Lahontan Cutthroat Trout

Sagehen was originally founded for fisheries and wildlife research. A big part of what we know about wild Brook trout today comes out of work by Sagehen Director Paul “Doc” Needham and his graduate students in the 1950’s. Today, Sagehen remains the California benchmark stream for wild trout biomass.

Needham was the first to recognize that the Lahontan Cutthroat Trout (LCT) of adjacent Independence Lake was the last self-reproducing native and genetically pure population of this species, the largest trout in the world. This population was historically connected to Sagehen Creek. Needham’s student, Robert Lea wrote the definitive graduate thesis on these fish. A more recent Sagehen Master’s thesis evaluated competition between native and non-native trout, confirming the inability of LCTs to compete with introduced wild Brook, Brown and Rainbow trout.

As our surface and groundwater continues to warm in the region, these highly sensitive non-native trout will begin to find our streams uninhabitable. Anecdotally, this appears to already be happening at Sagehen, with no Rainbow or Brown trout in evidence for the past few sampling years. The native Lahontan Cutthroat Trout, however, evolved in the receding waters of endorheic (closed basin) Pleistocene Lake Lahontan, equipping the animal to deal with a much broader range of temperature, flow, salinity, turbidity and pH.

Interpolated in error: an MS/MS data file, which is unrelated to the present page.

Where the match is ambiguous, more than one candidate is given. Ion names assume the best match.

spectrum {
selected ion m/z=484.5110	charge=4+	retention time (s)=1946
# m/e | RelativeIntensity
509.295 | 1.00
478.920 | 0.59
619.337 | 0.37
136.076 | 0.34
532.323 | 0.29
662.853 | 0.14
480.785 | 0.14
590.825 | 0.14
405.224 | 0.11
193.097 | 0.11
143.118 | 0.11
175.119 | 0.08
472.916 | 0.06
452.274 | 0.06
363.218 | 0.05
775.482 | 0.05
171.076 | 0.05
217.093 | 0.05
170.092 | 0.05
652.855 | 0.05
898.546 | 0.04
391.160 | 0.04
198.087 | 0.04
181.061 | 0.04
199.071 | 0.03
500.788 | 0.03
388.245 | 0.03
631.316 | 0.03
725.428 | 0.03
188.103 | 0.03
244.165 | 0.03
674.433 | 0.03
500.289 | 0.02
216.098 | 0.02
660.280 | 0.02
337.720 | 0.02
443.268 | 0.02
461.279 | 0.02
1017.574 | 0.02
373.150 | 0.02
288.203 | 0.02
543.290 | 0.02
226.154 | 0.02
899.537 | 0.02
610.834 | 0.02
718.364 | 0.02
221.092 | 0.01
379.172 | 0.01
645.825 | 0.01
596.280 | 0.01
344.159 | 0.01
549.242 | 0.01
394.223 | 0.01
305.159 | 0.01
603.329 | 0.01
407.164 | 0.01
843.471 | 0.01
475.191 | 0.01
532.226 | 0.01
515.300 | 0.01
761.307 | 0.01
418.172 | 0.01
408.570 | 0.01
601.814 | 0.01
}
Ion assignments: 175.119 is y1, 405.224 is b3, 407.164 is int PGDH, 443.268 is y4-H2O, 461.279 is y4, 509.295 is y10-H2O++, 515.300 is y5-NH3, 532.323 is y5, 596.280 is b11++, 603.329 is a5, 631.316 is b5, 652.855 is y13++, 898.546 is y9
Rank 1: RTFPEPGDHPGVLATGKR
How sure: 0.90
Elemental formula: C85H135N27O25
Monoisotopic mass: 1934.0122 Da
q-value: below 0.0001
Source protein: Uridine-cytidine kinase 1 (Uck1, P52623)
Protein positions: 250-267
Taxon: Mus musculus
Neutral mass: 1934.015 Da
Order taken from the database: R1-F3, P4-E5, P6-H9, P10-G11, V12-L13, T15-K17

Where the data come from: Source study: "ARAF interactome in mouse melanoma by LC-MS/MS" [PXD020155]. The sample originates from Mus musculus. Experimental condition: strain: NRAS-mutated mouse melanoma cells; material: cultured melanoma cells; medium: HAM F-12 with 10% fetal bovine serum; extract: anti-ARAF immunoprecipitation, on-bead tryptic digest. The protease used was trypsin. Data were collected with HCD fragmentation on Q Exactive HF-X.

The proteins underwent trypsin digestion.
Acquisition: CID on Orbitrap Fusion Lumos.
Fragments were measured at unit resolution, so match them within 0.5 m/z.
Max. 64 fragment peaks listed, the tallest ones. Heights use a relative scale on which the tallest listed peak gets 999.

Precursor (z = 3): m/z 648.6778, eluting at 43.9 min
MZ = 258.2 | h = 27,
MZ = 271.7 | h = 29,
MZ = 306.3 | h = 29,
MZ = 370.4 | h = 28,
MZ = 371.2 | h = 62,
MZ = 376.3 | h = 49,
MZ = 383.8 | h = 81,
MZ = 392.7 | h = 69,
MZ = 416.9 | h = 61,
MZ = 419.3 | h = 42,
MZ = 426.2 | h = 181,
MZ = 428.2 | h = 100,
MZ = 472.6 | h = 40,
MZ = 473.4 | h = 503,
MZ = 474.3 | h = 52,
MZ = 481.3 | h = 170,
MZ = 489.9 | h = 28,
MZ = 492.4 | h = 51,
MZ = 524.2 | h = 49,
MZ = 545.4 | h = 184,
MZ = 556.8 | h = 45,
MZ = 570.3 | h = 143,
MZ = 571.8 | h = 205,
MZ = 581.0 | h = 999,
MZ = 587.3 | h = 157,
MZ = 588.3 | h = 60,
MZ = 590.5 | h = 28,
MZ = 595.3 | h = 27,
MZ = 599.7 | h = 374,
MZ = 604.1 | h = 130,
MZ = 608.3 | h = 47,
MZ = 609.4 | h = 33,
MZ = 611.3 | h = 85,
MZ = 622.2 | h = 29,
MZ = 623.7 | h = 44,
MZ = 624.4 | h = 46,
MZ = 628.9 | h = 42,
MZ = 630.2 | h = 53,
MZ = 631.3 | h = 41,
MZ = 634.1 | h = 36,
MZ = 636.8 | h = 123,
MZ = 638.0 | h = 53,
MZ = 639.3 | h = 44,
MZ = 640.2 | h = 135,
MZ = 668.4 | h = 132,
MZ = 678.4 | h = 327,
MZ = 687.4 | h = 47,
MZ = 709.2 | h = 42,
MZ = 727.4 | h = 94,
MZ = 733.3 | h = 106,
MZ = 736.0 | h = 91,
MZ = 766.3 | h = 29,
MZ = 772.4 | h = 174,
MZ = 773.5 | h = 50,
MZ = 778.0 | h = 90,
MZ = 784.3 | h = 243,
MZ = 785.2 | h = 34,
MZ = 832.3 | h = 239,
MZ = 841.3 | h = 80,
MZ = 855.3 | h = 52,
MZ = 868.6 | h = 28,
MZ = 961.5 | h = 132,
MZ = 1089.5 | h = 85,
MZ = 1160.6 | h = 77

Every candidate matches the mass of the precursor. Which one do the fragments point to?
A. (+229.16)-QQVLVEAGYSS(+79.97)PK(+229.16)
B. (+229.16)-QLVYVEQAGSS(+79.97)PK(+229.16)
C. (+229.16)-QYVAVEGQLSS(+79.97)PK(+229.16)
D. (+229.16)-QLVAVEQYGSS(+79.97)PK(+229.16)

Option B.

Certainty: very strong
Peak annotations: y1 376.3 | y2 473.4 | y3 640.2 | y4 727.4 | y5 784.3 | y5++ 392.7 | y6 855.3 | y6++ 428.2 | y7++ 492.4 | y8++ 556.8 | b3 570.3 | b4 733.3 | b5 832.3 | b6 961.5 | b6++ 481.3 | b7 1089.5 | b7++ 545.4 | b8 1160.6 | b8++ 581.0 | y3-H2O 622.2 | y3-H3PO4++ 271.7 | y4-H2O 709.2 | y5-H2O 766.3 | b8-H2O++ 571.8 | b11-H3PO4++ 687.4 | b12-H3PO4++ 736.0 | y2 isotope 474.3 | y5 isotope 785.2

If we are to have trout in the food web of northern Sierra streams in the not-too-distant future (and we should), it seems that the most likely survivor will be the original one: the Lahontan Cutthroat Trout. The US Fish & Wildlife Service is working to establish protected headwaters populations that can eventually backfeed the entire system.

Major partners: US Fish & Wildlife Service, California Department of Fish and Wildlife, US Forest Service, Trout Unlimited, CalTrout, Truckee River Watershed Council.